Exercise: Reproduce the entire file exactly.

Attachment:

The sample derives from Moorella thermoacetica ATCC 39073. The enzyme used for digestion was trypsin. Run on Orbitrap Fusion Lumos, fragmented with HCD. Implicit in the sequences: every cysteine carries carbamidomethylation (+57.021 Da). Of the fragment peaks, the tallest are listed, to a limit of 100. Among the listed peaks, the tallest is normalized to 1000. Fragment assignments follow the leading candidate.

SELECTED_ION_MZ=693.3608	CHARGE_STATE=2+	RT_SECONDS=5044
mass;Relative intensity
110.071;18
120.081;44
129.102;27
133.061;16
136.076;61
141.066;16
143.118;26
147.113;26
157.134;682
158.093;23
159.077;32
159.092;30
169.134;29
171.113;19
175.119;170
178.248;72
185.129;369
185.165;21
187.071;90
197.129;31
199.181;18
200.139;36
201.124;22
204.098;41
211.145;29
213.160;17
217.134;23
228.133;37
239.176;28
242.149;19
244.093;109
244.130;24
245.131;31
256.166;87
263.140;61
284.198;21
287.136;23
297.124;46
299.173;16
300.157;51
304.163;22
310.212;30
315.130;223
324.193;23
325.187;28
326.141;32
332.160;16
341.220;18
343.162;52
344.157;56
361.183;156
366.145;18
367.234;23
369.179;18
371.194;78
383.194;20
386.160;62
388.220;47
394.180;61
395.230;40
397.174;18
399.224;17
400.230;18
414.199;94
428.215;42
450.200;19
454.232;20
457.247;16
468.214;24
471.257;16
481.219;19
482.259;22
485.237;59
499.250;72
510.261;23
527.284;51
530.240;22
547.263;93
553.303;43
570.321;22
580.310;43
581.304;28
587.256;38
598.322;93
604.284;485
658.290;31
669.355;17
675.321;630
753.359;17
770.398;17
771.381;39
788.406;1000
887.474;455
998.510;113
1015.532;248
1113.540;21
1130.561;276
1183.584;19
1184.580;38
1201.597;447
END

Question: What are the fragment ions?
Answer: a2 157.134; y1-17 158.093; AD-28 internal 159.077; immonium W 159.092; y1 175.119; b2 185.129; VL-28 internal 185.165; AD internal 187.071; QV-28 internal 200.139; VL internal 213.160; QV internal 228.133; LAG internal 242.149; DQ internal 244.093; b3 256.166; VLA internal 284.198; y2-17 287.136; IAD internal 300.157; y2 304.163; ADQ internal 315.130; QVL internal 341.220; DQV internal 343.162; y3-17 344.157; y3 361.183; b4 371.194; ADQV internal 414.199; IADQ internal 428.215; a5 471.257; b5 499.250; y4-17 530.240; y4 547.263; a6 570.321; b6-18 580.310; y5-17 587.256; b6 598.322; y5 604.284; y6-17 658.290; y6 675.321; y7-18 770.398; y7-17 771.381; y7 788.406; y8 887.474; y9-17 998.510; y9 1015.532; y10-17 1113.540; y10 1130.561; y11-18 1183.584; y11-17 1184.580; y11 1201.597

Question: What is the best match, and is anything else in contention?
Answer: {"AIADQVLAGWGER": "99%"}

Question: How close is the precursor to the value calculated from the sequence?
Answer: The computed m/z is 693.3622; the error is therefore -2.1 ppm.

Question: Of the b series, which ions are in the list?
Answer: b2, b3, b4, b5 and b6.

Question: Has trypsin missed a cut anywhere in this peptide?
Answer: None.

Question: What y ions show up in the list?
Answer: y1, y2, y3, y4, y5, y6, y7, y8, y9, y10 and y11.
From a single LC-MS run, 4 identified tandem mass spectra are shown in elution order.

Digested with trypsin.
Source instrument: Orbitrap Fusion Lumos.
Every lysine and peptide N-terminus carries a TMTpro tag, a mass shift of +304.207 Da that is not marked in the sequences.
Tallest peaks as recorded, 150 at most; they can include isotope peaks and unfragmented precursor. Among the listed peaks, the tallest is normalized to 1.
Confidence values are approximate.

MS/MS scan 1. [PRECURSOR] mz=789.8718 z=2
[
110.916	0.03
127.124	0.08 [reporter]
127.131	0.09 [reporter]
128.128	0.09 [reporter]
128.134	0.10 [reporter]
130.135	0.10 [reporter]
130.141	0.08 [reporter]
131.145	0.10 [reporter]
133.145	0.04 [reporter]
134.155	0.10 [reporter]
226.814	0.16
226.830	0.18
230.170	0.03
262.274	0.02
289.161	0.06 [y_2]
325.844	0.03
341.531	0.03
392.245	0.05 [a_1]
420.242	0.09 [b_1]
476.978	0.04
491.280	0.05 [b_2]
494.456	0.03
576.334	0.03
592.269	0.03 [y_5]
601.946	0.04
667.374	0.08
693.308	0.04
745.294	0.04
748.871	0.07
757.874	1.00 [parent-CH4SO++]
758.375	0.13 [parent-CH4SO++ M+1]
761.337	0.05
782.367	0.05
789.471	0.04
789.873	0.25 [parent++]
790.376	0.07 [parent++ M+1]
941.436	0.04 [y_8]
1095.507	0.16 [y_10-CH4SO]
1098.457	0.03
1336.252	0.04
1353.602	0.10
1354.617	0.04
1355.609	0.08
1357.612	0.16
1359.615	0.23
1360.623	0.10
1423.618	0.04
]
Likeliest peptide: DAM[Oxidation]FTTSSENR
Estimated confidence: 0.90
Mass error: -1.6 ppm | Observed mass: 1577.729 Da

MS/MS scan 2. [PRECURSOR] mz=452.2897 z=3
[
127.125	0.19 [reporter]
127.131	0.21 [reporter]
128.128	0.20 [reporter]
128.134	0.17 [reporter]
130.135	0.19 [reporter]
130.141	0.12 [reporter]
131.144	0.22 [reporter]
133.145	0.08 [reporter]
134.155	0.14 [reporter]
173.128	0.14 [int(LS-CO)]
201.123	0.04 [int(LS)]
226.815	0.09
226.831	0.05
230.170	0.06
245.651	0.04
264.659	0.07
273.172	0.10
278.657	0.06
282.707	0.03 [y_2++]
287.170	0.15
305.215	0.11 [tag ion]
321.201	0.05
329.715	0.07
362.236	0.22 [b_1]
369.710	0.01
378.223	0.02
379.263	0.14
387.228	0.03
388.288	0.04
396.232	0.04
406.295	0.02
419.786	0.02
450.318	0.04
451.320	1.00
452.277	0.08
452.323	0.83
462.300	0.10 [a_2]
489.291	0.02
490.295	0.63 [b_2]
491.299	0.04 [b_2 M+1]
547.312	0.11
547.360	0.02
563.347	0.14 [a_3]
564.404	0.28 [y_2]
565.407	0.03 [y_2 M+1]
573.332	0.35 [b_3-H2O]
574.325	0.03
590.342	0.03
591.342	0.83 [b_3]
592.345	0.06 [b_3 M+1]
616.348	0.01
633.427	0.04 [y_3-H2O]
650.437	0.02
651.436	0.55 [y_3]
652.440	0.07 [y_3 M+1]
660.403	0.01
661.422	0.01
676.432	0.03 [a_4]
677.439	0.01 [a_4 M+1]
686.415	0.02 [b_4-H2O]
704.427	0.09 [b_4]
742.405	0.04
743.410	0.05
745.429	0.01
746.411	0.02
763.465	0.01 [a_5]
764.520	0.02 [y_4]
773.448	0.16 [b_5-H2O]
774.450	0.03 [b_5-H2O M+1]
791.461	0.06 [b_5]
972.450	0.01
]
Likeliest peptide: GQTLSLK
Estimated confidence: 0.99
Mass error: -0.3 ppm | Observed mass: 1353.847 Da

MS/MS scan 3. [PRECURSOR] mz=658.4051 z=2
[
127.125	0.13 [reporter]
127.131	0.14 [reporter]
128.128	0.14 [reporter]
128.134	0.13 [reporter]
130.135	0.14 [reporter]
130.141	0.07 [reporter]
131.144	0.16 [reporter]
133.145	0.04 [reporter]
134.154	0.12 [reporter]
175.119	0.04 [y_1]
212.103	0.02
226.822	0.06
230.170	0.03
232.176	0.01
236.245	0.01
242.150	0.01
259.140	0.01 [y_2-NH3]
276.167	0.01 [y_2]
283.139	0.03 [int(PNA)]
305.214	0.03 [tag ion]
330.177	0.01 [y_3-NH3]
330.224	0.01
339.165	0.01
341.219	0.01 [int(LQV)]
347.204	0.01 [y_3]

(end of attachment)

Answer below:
The sample derives from Moorella thermoacetica ATCC 39073. The enzyme used for digestion was trypsin. Run on Orbitrap Fusion Lumos, fragmented with HCD. Implicit in the sequences: every cysteine carries carbamidomethylation (+57.021 Da). Of the fragment peaks, the tallest are listed, to a limit of 100. Among the listed peaks, the tallest is normalized to 1000. Fragment assignments follow the leading candidate.

SELECTED_ION_MZ=693.3608	CHARGE_STATE=2+	RT_SECONDS=5044
mass;Relative intensity
110.071;18
120.081;44
129.102;27
133.061;16
136.076;61
141.066;16
143.118;26
147.113;26
157.134;682
158.093;23
159.077;32
159.092;30
169.134;29
171.113;19
175.119;170
178.248;72
185.129;369
185.165;21
187.071;90
197.129;31
199.181;18
200.139;36
201.124;22
204.098;41
211.145;29
213.160;17
217.134;23
228.133;37
239.176;28
242.149;19
244.093;109
244.130;24
245.131;31
256.166;87
263.140;61
284.198;21
287.136;23
297.124;46
299.173;16
300.157;51
304.163;22
310.212;30
315.130;223
324.193;23
325.187;28
326.141;32
332.160;16
341.220;18
343.162;52
344.157;56
361.183;156
366.145;18
367.234;23
369.179;18
371.194;78
383.194;20
386.160;62
388.220;47
394.180;61
395.230;40
397.174;18
399.224;17
400.230;18
414.199;94
428.215;42
450.200;19
454.232;20
457.247;16
468.214;24
471.257;16
481.219;19
482.259;22
485.237;59
499.250;72
510.261;23
527.284;51
530.240;22
547.263;93
553.303;43
570.321;22
580.310;43
581.304;28
587.256;38
598.322;93
604.284;485
658.290;31
669.355;17
675.321;630
753.359;17
770.398;17
771.381;39
788.406;1000
887.474;455
998.510;113
1015.532;248
1113.540;21
1130.561;276
1183.584;19
1184.580;38
1201.597;447
END

Question: What are the fragment ions?
Answer: a2 157.134; y1-17 158.093; AD-28 internal 159.077; immonium W 159.092; y1 175.119; b2 185.129; VL-28 internal 185.165; AD internal 187.071; QV-28 internal 200.139; VL internal 213.160; QV internal 228.133; LAG internal 242.149; DQ internal 244.093; b3 256.166; VLA internal 284.198; y2-17 287.136; IAD internal 300.157; y2 304.163; ADQ internal 315.130; QVL internal 341.220; DQV internal 343.162; y3-17 344.157; y3 361.183; b4 371.194; ADQV internal 414.199; IADQ internal 428.215; a5 471.257; b5 499.250; y4-17 530.240; y4 547.263; a6 570.321; b6-18 580.310; y5-17 587.256; b6 598.322; y5 604.284; y6-17 658.290; y6 675.321; y7-18 770.398; y7-17 771.381; y7 788.406; y8 887.474; y9-17 998.510; y9 1015.532; y10-17 1113.540; y10 1130.561; y11-18 1183.584; y11-17 1184.580; y11 1201.597

Question: What is the best match, and is anything else in contention?
Answer: {"AIADQVLAGWGER": "99%"}

Question: How close is the precursor to the value calculated from the sequence?
Answer: The computed m/z is 693.3622; the error is therefore -2.1 ppm.

Question: Of the b series, which ions are in the list?
Answer: b2, b3, b4, b5 and b6.

Question: Has trypsin missed a cut anywhere in this peptide?
Answer: None.

Question: What y ions show up in the list?
Answer: y1, y2, y3, y4, y5, y6, y7, y8, y9, y10 and y11.
From a single LC-MS run, 4 identified tandem mass spectra are shown in elution order.

Digested with trypsin.
Source instrument: Orbitrap Fusion Lumos.
Every lysine and peptide N-terminus carries a TMTpro tag, a mass shift of +304.207 Da that is not marked in the sequences.
Tallest peaks as recorded, 150 at most; they can include isotope peaks and unfragmented precursor. Among the listed peaks, the tallest is normalized to 1.
Confidence values are approximate.

MS/MS scan 1. [PRECURSOR] mz=789.8718 z=2
[
110.916	0.03
127.124	0.08 [reporter]
127.131	0.09 [reporter]
128.128	0.09 [reporter]
128.134	0.10 [reporter]
130.135	0.10 [reporter]
130.141	0.08 [reporter]
131.145	0.10 [reporter]
133.145	0.04 [reporter]
134.155	0.10 [reporter]
226.814	0.16
226.830	0.18
230.170	0.03
262.274	0.02
289.161	0.06 [y_2]
325.844	0.03
341.531	0.03
392.245	0.05 [a_1]
420.242	0.09 [b_1]
476.978	0.04
491.280	0.05 [b_2]
494.456	0.03
576.334	0.03
592.269	0.03 [y_5]
601.946	0.04
667.374	0.08
693.308	0.04
745.294	0.04
748.871	0.07
757.874	1.00 [parent-CH4SO++]
758.375	0.13 [parent-CH4SO++ M+1]
761.337	0.05
782.367	0.05
789.471	0.04
789.873	0.25 [parent++]
790.376	0.07 [parent++ M+1]
941.436	0.04 [y_8]
1095.507	0.16 [y_10-CH4SO]
1098.457	0.03
1336.252	0.04
1353.602	0.10
1354.617	0.04
1355.609	0.08
1357.612	0.16
1359.615	0.23
1360.623	0.10
1423.618	0.04
]
Likeliest peptide: DAM[Oxidation]FTTSSENR
Estimated confidence: 0.90
Mass error: -1.6 ppm | Observed mass: 1577.729 Da

MS/MS scan 2. [PRECURSOR] mz=452.2897 z=3
[
127.125	0.19 [reporter]
127.131	0.21 [reporter]
128.128	0.20 [reporter]
128.134	0.17 [reporter]
130.135	0.19 [reporter]
130.141	0.12 [reporter]
131.144	0.22 [reporter]
133.145	0.08 [reporter]
134.155	0.14 [reporter]
173.128	0.14 [int(LS-CO)]
201.123	0.04 [int(LS)]
226.815	0.09
226.831	0.05
230.170	0.06
245.651	0.04
264.659	0.07
273.172	0.10
278.657	0.06
282.707	0.03 [y_2++]
287.170	0.15
305.215	0.11 [tag ion]
321.201	0.05
329.715	0.07
362.236	0.22 [b_1]
369.710	0.01
378.223	0.02
379.263	0.14
387.228	0.03
388.288	0.04
396.232	0.04
406.295	0.02
419.786	0.02
450.318	0.04
451.320	1.00
452.277	0.08
452.323	0.83
462.300	0.10 [a_2]
489.291	0.02
490.295	0.63 [b_2]
491.299	0.04 [b_2 M+1]
547.312	0.11
547.360	0.02
563.347	0.14 [a_3]
564.404	0.28 [y_2]
565.407	0.03 [y_2 M+1]
573.332	0.35 [b_3-H2O]
574.325	0.03
590.342	0.03
591.342	0.83 [b_3]
592.345	0.06 [b_3 M+1]
616.348	0.01
633.427	0.04 [y_3-H2O]
650.437	0.02
651.436	0.55 [y_3]
652.440	0.07 [y_3 M+1]
660.403	0.01
661.422	0.01
676.432	0.03 [a_4]
677.439	0.01 [a_4 M+1]
686.415	0.02 [b_4-H2O]
704.427	0.09 [b_4]
742.405	0.04
743.410	0.05
745.429	0.01
746.411	0.02
763.465	0.01 [a_5]
764.520	0.02 [y_4]
773.448	0.16 [b_5-H2O]
774.450	0.03 [b_5-H2O M+1]
791.461	0.06 [b_5]
972.450	0.01
]
Likeliest peptide: GQTLSLK
Estimated confidence: 0.99
Mass error: -0.3 ppm | Observed mass: 1353.847 Da

MS/MS scan 3. [PRECURSOR] mz=658.4051 z=2
[
127.125	0.13 [reporter]
127.131	0.14 [reporter]
128.128	0.14 [reporter]
128.134	0.13 [reporter]
130.135	0.14 [reporter]
130.141	0.07 [reporter]
131.144	0.16 [reporter]
133.145	0.04 [reporter]
134.154	0.12 [reporter]
175.119	0.04 [y_1]
212.103	0.02
226.822	0.06
230.170	0.03
232.176	0.01
236.245	0.01
242.150	0.01
259.140	0.01 [y_2-NH3]
276.167	0.01 [y_2]
283.139	0.03 [int(PNA)]
305.214	0.03 [tag ion]
330.177	0.01 [y_3-NH3]
330.224	0.01
339.165	0.01
341.219	0.01 [int(LQV)]
347.204	0.01 [y_3]